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Killer Angels
Bar Harbor
Saturday, rickthefightguy and tamarinne took me out to see Lifeline Theatre's production of The Killer Angels. It's an adaptation of the Michael Shaara novel about the Battle of Gettysburg. A powerful story, powerfully told.

The fairly small cast included a lot of doubling, but the actors were all skilled enough that this never resulted in confusion. This was helped by the use of differing regional accents which, while not perfect, were good at implicitly creating sub-groups of related (and distinct) characters.

I love Lifeline Theatre. I've never seen a show there that was less than excellent. I hope they continue successfully for many, many years to come. That said, I hope they are never *too* successful. They're a perfect demonstration of the creativity that comes from the constraints of limited space and a limited budget.

For example, the way that they depict Picket's Charge. This was the last major action of the battle. Quoting wikipedia: "Approximately 12,500 men in nine infantry brigades advanced over open fields for three-quarters of a mile under heavy Union artillery and rifle fire. Although some Confederates were able to breach the low stone wall that shielded many of the Union defenders, they could not maintain their hold and were repulsed with over 50% casualties, a decisive defeat that ended the three-day battle" So how on earth do you evoke that on stage? Here's what they did. That confederate force was represented by six actors in gray uniforms, marching implacably forward (in place). They are in two rows of three, and only the front three have rifles. Behind the back row is a clothes rack full of Confederate army jackets. The sound design fills the air with artillery and rifle fire. A particularly loud shot rings out; one of the soldiers in the front rank hands off his rifle to the man behind him, takes off his jacket, and drops it to the ground (representing his corpse). As the actor behind steps up, the 'dead' actor circles round, takes a coat from the rack to put on, then fills the open place in the rear rank. All this happens in less time than it takes to tell. Another shot rings out; another soldier falls. And another. And another. Then two at once. Then another singleton. Then another pair. The shots come closer and closer together. The clothes rack at the back gets sparser and sparser. As the horrible progression continues, some of the soldier/actors, after dropping their jackets, just go off and don't return at all. The retreat is sounded after just a few minutes, but it *feels* like you've just seen hours of Hell.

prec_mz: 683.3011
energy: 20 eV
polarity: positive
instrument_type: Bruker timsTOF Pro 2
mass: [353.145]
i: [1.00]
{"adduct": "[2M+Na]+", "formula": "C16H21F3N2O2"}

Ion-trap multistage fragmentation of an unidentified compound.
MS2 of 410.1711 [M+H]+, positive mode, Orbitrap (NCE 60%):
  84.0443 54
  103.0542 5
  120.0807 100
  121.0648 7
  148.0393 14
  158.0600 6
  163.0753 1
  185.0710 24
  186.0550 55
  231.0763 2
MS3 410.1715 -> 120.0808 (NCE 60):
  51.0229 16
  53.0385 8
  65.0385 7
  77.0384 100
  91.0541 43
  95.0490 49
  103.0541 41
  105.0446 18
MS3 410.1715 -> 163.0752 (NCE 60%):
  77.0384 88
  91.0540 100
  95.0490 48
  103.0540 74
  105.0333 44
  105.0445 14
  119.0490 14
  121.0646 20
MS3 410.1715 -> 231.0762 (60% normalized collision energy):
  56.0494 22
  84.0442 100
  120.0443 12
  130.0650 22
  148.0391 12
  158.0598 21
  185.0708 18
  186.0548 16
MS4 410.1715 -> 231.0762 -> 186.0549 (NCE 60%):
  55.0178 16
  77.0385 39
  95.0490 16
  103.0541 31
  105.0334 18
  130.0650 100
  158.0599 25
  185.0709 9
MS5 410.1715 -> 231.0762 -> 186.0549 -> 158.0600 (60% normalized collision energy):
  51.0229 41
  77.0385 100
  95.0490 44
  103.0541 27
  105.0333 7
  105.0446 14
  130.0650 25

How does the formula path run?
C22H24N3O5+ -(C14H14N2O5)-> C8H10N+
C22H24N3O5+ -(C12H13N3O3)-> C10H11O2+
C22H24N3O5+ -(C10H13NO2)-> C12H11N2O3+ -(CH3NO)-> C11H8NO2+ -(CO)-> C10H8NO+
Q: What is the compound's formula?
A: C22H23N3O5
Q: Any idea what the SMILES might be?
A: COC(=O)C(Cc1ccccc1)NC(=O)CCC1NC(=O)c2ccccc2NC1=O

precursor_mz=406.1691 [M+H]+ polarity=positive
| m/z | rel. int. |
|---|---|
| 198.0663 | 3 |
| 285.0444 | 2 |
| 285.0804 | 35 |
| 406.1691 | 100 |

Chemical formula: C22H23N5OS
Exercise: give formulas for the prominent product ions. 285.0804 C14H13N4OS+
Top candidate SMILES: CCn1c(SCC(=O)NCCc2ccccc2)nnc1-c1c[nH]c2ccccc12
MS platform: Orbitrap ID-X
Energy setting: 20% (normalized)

The show has been extended to November 24th, so if you're in the rare category of someone reading this, who can get to Lifeline in Chicago, and you *haven't* already seen this, I Highly Recommend it.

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I actually thought that the counter-charge on Little Round-Top was even more effective, although I understand that it was less historically important; even so, both Shaara and Lifeline managed to thoroughly humanize that moment, in a way that does more to tell the story of Gettysburg, to my mind, than anything else I have seen nor can imagine.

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